Alien Love: Kirk attempts to seduce Sylvia, which she readily agrees to as she's intoxicated by new sensations and feelings and wants Kirk to help her experience them. She becomes angry when she realizes Kirk is only responding to her seduction to try and gain the upper hand, though.
Library Computer: Pyris VII was a hazy pale teal planet [grey in the remastered version], whose solar system had been mapped prior to the Enterprise arrival. Pyris VII was rocky and completely lifeless but with a breathable atmosphere, with no bodies of water and no cloud formations in the area where the landing party beamed down. However, the initial landing party encountered trouble, which led to Sulu and Scott going missing, while Lieutenant Jackson died of unexplained causes shortly after beaming back to the ship.
At the beam-down location was a number of strange things, including fog that couldn't have formed naturally, three ghostly witches who warned the second landing party to return to the Enterprise, and a structure that resembled a medieval castle from Earth. The interior of the structure was shielded from the Enterprise's sensors. This interior included a dungeon with manacles, a rack, a skeleton, and an "iron maiden" [it's actually a gibbet cage, but never mind], as well as a lavish throne room covered with tapestries, rugs, and other plush ornamentation, with a large banquet table at one end. Everything there (including the castle itself) appeared to be pulled from the human mind.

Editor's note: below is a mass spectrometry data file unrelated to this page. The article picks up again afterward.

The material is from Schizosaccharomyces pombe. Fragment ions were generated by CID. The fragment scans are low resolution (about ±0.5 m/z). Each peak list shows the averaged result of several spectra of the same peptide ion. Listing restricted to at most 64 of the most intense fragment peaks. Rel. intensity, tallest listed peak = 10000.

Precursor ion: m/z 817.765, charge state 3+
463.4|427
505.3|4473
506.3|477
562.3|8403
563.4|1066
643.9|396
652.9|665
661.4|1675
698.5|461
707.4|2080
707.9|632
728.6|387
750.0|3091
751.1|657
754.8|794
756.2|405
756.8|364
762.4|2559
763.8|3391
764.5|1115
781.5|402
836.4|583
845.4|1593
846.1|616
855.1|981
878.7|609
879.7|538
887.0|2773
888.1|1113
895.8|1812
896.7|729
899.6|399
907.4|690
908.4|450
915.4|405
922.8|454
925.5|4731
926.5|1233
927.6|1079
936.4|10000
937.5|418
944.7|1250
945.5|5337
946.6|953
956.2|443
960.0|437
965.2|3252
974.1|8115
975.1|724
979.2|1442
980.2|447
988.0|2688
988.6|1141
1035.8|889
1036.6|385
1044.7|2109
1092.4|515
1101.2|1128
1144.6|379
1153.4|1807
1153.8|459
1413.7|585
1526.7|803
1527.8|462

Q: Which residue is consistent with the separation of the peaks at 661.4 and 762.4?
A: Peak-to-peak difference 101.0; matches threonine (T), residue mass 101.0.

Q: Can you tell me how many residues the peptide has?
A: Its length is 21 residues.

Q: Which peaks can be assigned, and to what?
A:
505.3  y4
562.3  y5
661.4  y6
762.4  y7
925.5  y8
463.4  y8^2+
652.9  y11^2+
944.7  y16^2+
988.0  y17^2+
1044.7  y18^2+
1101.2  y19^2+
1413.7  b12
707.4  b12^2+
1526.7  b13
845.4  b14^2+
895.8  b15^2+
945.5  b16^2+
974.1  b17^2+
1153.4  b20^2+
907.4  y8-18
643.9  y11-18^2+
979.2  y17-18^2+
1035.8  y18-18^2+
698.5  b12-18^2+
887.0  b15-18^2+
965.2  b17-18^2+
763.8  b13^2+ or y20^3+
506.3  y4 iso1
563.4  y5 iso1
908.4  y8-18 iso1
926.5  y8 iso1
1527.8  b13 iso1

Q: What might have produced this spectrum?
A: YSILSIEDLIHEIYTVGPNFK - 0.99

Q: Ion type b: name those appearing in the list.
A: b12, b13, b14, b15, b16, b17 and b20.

Responsible for all of this were two beings named Korob and Sylvia. Korob appeared as a pink-skinned bald human male, with a small brown goatee, dressed in yellow and greenish-gold robes presumably meant to resemble those of a magician's; Sylvia appeared as a pink-skinned, raven-haired human female, wearing a black, lacy, multi-layered catsuit-and-kaftan combination. These were not Korob's and Sylvia's natural forms, however; they had instead selected these forms to help the two better understand humanoid life [we think; the motivation's a bit unclear, and they were probably also chosen so that they could more easily communicate with the crew of the Enterprise]. They could change their shapes at will: while we don't see Korob change, Sylvia changes to a light brunette hairstyle wearing a racy dress, a deeply unflattering platinum blonde hairstyle wearing an absolutely hideous pale blue pajama set, and a black cat of varying size wearing a crystal pendant. Their natural form was that of tiny bipedal creatures, with furry bright blue torsos, spindly green limbs, a yellow fat forked tail, and a small yellow-orange head with long tendrils out the front and two flower-like stalks coming out of either side of the head. In their natural state they couldn't survive long on Pyris VII, and they quickly died. [Korob and Sylvia's race isn't named in this episode, but a background graphic seen in Keiko's classroom beginning in DS9: "A Man Alone" calls them Ornithoids.]